It's easy enough to coin the phrase "South by South Africa," the ersatz festival that is nearly midway through its run from January through June. Gathering groups from across the Metrolina region under this umbrella hasn't been too difficult for the Arts & Science Council. The lustiest contributors have been Winthrop University, the Levine Museum of the New South, the Afro-Am Cultural Center and the Light Factory.
Creating the crossroads that's coined in the phrase has been more elusive during this "Crafting Cultural Understanding" enterprise. Most of the events, tethered by the necessity of performing or curating existing artworks -- or swiftly whipping up new ones -- are firmly situated on one side of the Atlantic or the other. Symphony managed to drop a Nelson Mandela reading into its "Daybreak of Freedom" concert on MLK Day, and the Levine will be screening Double Vision on May 11, a film that documents the South African community in North Carolina.
UNC-Charlotte and Johnson C. Smith have been the most conspicuous MIA's in this worthy project, though the lackadaisical participation of the Char-Meck Public Library puts them in the same dubious class. The most ambitious new artwork in the "South by South Africa" experience has to be Johannesburg Stories, which Moving Poets Theatre of Dance brought to McGlohon Theatre for a five-performance premiere last week.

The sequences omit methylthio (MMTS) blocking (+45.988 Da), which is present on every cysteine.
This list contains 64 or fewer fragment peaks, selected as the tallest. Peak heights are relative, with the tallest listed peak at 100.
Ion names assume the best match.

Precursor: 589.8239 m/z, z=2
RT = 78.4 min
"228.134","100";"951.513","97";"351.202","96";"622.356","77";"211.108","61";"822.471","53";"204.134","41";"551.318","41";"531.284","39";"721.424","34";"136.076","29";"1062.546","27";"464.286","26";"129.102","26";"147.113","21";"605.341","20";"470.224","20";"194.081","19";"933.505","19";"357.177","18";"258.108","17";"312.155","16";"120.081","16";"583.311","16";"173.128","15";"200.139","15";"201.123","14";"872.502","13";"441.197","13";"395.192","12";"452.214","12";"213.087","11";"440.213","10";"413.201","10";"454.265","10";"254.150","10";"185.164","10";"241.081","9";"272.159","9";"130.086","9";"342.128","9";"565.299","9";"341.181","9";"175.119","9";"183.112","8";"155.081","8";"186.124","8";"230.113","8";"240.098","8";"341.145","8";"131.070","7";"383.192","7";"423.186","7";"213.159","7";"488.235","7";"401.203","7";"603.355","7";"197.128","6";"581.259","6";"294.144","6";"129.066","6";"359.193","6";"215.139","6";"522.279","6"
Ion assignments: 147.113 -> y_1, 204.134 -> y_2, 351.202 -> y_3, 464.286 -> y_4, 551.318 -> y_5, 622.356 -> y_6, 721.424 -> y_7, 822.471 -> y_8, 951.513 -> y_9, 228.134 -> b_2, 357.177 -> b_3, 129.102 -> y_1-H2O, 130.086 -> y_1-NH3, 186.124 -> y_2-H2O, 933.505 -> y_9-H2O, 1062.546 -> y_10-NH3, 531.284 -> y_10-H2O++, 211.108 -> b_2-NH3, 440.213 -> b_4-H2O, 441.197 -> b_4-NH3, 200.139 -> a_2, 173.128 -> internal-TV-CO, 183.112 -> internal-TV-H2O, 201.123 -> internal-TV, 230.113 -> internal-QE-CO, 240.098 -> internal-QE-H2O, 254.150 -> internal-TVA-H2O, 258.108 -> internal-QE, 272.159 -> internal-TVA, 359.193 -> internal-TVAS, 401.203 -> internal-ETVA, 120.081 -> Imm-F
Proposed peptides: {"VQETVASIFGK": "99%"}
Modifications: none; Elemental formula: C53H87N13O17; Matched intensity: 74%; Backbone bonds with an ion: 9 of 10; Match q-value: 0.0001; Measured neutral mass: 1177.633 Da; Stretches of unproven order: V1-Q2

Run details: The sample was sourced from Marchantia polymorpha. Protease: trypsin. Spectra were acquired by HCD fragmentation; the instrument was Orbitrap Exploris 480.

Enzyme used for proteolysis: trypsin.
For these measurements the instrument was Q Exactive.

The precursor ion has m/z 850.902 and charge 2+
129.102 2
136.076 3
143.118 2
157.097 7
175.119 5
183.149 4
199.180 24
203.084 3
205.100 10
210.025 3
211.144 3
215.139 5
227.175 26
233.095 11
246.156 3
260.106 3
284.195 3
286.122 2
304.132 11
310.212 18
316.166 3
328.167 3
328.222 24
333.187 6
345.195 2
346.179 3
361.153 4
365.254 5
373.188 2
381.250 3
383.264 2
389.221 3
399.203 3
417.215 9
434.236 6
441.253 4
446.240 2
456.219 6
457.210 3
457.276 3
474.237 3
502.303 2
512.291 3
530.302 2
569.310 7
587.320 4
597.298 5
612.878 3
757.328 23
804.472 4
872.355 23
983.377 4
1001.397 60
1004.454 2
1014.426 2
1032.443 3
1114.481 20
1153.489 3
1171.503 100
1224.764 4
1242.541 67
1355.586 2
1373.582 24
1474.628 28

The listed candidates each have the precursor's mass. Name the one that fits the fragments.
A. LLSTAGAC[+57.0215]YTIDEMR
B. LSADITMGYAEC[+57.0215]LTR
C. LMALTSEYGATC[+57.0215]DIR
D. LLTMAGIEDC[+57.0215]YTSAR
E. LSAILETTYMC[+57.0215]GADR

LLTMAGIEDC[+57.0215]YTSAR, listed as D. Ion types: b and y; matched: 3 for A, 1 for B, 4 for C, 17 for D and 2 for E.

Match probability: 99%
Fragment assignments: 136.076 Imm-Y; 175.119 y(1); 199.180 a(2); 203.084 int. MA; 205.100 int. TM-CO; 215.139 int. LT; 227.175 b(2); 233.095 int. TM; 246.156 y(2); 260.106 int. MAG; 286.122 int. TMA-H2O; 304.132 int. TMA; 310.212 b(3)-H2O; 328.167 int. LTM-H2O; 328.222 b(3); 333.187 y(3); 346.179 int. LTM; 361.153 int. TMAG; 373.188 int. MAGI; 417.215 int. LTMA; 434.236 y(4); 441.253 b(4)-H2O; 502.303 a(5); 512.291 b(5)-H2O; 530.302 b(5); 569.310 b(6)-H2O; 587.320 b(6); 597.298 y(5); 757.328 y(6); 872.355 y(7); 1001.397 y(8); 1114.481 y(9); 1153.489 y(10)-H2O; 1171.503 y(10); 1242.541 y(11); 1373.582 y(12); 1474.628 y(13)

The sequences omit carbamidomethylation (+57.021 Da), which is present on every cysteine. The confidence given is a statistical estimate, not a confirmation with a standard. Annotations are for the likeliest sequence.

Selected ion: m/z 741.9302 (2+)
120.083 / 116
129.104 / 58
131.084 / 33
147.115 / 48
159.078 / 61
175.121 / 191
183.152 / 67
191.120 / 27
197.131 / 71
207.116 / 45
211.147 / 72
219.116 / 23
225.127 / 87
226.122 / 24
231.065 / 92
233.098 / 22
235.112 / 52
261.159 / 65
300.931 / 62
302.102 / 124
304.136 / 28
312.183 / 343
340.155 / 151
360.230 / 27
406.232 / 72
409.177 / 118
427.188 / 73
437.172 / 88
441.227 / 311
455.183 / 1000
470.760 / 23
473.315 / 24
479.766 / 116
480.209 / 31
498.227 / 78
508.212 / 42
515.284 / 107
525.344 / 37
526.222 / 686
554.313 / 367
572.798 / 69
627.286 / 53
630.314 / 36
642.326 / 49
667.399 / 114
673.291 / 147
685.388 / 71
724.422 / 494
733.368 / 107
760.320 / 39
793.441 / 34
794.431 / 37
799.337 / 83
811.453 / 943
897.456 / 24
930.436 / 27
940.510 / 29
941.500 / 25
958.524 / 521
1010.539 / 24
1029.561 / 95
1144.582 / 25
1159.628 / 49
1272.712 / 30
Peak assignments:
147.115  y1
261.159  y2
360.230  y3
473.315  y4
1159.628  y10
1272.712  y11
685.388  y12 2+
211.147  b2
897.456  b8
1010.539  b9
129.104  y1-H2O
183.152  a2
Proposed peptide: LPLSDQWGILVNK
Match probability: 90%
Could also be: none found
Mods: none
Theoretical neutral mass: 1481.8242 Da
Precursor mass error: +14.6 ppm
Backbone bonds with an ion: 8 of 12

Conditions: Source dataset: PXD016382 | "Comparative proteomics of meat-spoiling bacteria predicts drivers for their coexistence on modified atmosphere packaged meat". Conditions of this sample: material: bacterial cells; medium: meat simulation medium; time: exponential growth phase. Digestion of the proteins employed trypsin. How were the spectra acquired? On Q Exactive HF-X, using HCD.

If the ASC needed a demo of what Moving Poets can accomplish with the funding their talents deserve, Johannesburg was it. Here at last was an artwork that zeroed in on the confluence that "South by South Africa" implies, the parallel legacies of Apartheid and Jim Crow. Organized by artistic director Till Schmidt-Rimpler, the newborn piece brought music, theater, dance, video and sculpture together in a fantasia that transcended the usual multidisciplinary Poets stew.
Credit that largely to the contributions of griot extraordinaire Gcina Mhlophe. From Mother Africa, she brought the gifts of song and storytelling in a uniquely engaging, joyful package. She spent more time transporting us to the rhythms and folklore of the Dark Continent than the oppression of Apartheid -- more time, in fact, on the uphill climb of her gender among blacks than the ravages of racism.
While Mhlophe was freshening Africa and its mythic enchantment, the depiction of the American South -- by the Poets and playwright Jim McLure -- was all too predictable, stereotyped and myopic. McLure has given Broadway Laundry & Bourbon and Pvt. Wars, but he definitely shortchanged Charlotte with a tedious series of dialogues between university profs, one black (Brian Daye) and one white (Randell Haynes), on the subject of petitioning against the Confederate flag on campus.
Coupled with an operatic Southern belle (Cynthia Farbman) singing "Dixie," we saw a dismal South that was decisively trounced by the vitality of Mhlophe's South Africa. Look away, indeed!
Fortunately, the Poets design team was inspired to new heights by Mhlophe's bravura. Costumes by MyLoan Dinh and Verna Witt were as eye-popping as they were exotic, beginning with the feathered outfits for "Bird Dance." Schmidt-Rimpler reveled equally in African motifs with his choreography, injecting the break-dance brio of Donell Stines at strategic moments to effectively bridge the South-South gap.